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Photodynamic Therapy Light Dosimetry
Photodynamic therapy (PDT) is a cancer treatment that has been used experimentally for various types of malignancies including head and neck, bronchial, gastric, skin, lung, bladder and esophageal carcinoma. PDT with Photofrin(r) has recently received FDA approval in the US for treatment of esophageal and lung cancer.
PDT involves the interaction of a photosensitizing dye and red light, neither of which have any effect alone. Twenty-four hours after intravenous administration, the dye is cleared from normal tissue and localized in tumor tissue. Red laser light (chosen for optimal penetration) is applied to the tumor site. The red light is absorbed by the dye and raises the dye to an excited singlet state. The excited dye transfers energy to molecular oxygen in the tumor, resulting in highly reactive singlet oxygen that oxidizes biological targets such as cell membranes and organelles. The dye has a finite excited lifetime so the oxygen must be available near the excited dye molecule. The singlet oxygen also has a short lifetime and must be created near the desired target. PDT requires dual dosimetry for the drug dose and the light dose to ensure effective treatment of the entire tumor. It has been shown that a threshold light absorption is necessary to cause irreversible tumor necrosis. The light dose applied to the front surface must be sufficient to allow a threshold absorption at the deepest part of the tumor. Light penetration through the skin depends on tissue pigmentation, dye absorption and light scattering.
A material is optically characterized at the wavelengths of interest by microscopic absorption and scattering coefficients,k and s, and the anisotropy, g, or average cosine of the scattering angle. The light flux in a highly scattering medium can be calculated with the photon diffusion equation which is derived from radiative transfer theory. The distribution of light throughout the material as well as the diffuse reflectance and transmittance, R and T, of a material can be determined from k, s and g with mathematical tissue optics theories or with a Monte Carlo computer simulation. In order to determine the microscopic coefficients, the "inverse method" is employed: R and T are measured for an optically thin sample and k and s(1-g) are mathematically fitted to the measurements with optical theory. In this project, anisotropy will be measured directly with a goniometer.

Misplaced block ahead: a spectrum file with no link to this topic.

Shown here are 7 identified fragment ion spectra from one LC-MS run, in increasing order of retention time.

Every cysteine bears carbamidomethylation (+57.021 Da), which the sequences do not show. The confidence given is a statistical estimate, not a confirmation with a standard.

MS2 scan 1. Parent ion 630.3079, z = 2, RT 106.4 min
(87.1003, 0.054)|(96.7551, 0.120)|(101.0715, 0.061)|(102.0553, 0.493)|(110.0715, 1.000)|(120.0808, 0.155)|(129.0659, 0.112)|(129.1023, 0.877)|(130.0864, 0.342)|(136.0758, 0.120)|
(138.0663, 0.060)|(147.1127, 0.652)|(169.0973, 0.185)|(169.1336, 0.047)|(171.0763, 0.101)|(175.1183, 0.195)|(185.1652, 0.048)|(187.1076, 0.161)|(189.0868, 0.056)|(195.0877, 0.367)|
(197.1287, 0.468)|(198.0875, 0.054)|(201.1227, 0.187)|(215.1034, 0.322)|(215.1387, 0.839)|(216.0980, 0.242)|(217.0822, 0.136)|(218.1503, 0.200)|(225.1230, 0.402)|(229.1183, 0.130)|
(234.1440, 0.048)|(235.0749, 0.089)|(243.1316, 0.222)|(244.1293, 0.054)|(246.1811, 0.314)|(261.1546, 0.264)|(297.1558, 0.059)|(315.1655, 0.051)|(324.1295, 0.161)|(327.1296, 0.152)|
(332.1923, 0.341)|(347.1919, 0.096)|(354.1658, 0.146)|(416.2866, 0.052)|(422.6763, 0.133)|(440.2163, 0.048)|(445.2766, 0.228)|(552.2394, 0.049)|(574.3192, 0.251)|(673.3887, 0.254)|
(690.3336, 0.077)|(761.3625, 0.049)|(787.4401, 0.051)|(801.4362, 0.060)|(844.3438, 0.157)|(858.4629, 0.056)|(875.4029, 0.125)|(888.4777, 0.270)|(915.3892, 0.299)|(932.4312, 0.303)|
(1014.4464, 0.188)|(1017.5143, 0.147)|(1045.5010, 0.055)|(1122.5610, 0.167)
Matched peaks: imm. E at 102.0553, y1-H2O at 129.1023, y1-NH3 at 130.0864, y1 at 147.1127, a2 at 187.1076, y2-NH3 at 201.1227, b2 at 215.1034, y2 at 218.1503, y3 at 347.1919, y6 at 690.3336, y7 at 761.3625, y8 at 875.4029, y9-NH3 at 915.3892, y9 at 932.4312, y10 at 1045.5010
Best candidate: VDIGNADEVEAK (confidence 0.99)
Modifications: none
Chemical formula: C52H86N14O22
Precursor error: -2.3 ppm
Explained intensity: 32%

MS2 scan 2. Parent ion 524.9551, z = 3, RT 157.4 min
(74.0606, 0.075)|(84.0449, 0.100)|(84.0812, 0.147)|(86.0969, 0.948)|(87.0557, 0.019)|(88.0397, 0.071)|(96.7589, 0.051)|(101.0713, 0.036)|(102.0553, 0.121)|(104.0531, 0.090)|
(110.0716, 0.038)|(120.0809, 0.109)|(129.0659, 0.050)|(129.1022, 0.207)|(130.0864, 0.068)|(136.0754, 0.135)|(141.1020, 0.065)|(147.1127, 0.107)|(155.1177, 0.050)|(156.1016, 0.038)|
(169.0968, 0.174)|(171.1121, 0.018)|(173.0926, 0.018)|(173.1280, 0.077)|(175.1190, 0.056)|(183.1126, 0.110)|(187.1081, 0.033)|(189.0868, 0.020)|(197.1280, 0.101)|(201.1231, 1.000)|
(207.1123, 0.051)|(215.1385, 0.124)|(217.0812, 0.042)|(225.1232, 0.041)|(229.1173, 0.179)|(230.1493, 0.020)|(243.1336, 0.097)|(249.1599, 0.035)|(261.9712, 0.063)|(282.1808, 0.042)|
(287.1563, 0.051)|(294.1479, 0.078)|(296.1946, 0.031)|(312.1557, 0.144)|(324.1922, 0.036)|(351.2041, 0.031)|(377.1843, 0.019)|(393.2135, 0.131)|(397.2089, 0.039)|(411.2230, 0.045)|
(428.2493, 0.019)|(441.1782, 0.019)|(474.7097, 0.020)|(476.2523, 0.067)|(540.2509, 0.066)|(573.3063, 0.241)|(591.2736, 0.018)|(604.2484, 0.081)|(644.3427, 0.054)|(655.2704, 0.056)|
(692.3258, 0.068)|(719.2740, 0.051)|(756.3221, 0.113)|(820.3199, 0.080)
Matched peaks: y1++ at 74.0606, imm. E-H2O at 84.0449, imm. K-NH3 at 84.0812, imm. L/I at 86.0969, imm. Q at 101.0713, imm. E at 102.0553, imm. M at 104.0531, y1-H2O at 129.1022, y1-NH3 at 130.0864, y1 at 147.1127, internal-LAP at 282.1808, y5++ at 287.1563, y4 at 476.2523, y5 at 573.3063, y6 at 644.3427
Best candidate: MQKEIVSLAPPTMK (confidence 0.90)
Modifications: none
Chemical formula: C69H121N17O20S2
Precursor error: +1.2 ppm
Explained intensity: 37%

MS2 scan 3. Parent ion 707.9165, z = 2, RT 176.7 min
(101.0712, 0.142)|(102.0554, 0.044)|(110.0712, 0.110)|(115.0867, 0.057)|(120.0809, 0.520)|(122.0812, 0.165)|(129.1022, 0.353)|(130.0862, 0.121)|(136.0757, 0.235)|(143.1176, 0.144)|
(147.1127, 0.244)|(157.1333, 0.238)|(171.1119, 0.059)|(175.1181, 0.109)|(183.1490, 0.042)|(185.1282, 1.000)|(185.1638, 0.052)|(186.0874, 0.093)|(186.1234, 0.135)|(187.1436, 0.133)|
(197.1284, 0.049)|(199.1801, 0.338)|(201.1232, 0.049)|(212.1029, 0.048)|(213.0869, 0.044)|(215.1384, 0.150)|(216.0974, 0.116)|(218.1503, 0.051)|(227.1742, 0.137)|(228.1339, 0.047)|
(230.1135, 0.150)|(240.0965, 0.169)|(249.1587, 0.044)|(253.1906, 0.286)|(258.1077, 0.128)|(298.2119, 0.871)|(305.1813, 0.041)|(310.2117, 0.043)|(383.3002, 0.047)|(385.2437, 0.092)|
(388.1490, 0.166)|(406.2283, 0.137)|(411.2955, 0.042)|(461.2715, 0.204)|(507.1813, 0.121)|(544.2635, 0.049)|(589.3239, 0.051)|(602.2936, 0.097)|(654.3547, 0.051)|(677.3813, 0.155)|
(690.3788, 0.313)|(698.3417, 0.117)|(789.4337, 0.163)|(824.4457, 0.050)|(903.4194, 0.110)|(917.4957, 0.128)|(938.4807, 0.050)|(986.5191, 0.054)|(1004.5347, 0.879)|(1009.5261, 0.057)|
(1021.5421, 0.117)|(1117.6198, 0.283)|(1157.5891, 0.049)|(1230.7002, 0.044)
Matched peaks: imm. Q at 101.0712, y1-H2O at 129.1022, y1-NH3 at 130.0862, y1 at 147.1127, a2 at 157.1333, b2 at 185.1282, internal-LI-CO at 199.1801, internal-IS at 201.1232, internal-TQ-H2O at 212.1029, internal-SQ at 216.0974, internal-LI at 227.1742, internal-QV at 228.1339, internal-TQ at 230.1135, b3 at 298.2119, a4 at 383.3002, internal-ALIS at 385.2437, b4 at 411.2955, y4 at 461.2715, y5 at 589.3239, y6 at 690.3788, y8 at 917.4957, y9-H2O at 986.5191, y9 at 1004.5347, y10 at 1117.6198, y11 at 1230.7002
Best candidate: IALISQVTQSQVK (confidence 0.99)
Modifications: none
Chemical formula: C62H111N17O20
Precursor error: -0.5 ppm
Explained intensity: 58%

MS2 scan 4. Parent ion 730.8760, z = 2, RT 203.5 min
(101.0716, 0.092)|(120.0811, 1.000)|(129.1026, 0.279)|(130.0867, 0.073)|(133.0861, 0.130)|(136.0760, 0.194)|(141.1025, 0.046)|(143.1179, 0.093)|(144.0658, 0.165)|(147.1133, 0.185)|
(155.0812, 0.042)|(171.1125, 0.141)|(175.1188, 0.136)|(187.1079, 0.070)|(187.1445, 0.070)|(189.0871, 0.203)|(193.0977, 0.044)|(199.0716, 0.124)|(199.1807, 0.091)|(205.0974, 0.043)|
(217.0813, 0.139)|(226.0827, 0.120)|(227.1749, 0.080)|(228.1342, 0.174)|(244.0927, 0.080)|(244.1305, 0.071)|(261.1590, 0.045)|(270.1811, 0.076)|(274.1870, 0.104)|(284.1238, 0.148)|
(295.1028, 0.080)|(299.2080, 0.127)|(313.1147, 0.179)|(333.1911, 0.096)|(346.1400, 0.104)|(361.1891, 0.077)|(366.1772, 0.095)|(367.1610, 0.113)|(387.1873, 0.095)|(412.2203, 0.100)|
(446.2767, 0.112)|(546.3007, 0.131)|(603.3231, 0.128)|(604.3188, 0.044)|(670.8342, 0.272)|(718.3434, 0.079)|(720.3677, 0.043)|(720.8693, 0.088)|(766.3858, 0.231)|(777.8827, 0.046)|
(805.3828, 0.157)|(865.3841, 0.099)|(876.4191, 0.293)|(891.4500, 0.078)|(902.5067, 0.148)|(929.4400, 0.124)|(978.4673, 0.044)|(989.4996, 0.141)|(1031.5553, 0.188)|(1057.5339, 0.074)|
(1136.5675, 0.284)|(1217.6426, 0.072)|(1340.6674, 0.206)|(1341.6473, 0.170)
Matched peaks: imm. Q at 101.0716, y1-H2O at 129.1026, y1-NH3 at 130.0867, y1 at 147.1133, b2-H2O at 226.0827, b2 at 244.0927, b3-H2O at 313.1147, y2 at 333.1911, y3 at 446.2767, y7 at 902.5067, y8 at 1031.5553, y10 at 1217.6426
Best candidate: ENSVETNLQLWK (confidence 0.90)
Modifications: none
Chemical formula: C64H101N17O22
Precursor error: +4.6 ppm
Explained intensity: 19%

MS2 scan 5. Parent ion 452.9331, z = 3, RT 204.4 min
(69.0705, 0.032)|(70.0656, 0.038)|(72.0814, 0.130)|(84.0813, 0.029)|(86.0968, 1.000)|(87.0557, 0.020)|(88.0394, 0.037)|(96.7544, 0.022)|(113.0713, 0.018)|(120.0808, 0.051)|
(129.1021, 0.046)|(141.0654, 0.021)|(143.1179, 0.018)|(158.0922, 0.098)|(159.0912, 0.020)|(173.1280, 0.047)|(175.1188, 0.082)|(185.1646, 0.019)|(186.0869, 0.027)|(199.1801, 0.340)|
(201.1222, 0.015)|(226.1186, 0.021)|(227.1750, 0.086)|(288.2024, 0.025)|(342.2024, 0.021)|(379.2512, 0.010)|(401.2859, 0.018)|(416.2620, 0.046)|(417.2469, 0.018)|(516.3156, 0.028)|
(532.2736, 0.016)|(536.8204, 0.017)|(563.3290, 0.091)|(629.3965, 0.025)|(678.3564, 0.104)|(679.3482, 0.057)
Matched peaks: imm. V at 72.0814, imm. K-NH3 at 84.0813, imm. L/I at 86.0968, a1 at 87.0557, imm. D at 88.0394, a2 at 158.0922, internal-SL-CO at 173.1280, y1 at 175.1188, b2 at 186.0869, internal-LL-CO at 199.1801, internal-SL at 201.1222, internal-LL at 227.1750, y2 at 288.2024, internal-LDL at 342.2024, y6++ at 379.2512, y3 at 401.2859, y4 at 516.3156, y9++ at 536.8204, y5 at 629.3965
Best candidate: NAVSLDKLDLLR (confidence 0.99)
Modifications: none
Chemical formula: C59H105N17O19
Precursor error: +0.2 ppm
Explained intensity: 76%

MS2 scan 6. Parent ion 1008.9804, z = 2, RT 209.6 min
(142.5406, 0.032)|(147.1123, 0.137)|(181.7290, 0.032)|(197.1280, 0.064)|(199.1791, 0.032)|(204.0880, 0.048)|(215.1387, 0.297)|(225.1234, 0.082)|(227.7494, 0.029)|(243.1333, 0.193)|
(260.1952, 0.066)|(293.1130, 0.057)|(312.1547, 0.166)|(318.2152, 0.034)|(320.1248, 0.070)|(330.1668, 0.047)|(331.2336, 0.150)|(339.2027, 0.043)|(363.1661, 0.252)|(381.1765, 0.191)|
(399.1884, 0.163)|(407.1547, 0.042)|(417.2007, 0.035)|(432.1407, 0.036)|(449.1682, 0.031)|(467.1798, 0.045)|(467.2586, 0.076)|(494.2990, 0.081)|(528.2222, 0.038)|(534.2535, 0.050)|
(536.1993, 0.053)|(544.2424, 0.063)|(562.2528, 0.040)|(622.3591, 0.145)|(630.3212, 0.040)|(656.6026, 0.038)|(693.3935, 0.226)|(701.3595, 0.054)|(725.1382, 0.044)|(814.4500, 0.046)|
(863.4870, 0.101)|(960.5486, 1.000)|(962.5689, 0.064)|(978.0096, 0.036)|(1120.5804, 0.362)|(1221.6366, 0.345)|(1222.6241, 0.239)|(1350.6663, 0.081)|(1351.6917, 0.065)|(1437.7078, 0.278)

The propagation of light through tissue has been successfully modeled with Monte Carlo simulation. Photon "bundles" are injected into the tissue and allowed to move throughout the specified dimensions with scattering and absorbing events occuring until the bundle is attenuated. Light that emerges from the front or rear surface is counted as reflection or transmission. Absorbed light is counted in a two or three-dimensional array to allow for flux density output.
Recent clinical studies [Jones and Grossweiner 1996] have shown that administration of Photofrin(r) causes increased reflectance of red light in basal cell skin tumors. In contrast, normal skin reflectance decreases, presumably due to light absorption by the dye. We have hypothesized that the increase in reflectance for tumors can be explained by a change in the scattering properties of the tissue. It is not known whether the changes in scattering are due to differences in localization or differences in dye binding or some other factor. It is important to investigate the cause of the scattering differences and to quantify the new scattering coefficient. Accurate light dosimetry must be based on the corrected optical coefficients of sensitized tissue.
College of Charleston Tissue Optics Lab
The tissue optics lab is equipped with an integrating sphere spectrophotometer and a goniometer, allowing determination of optical absorption and scattering coefficients as well as the average cosine of the scattering angle for thin tissue samples. The optical parameters may be used to model light flux through larger tissue samples with a Monte Carlo simulation of light-tissue interaction. We are currently examining photosensitizer-induced changes in the optical properties of cultured cells.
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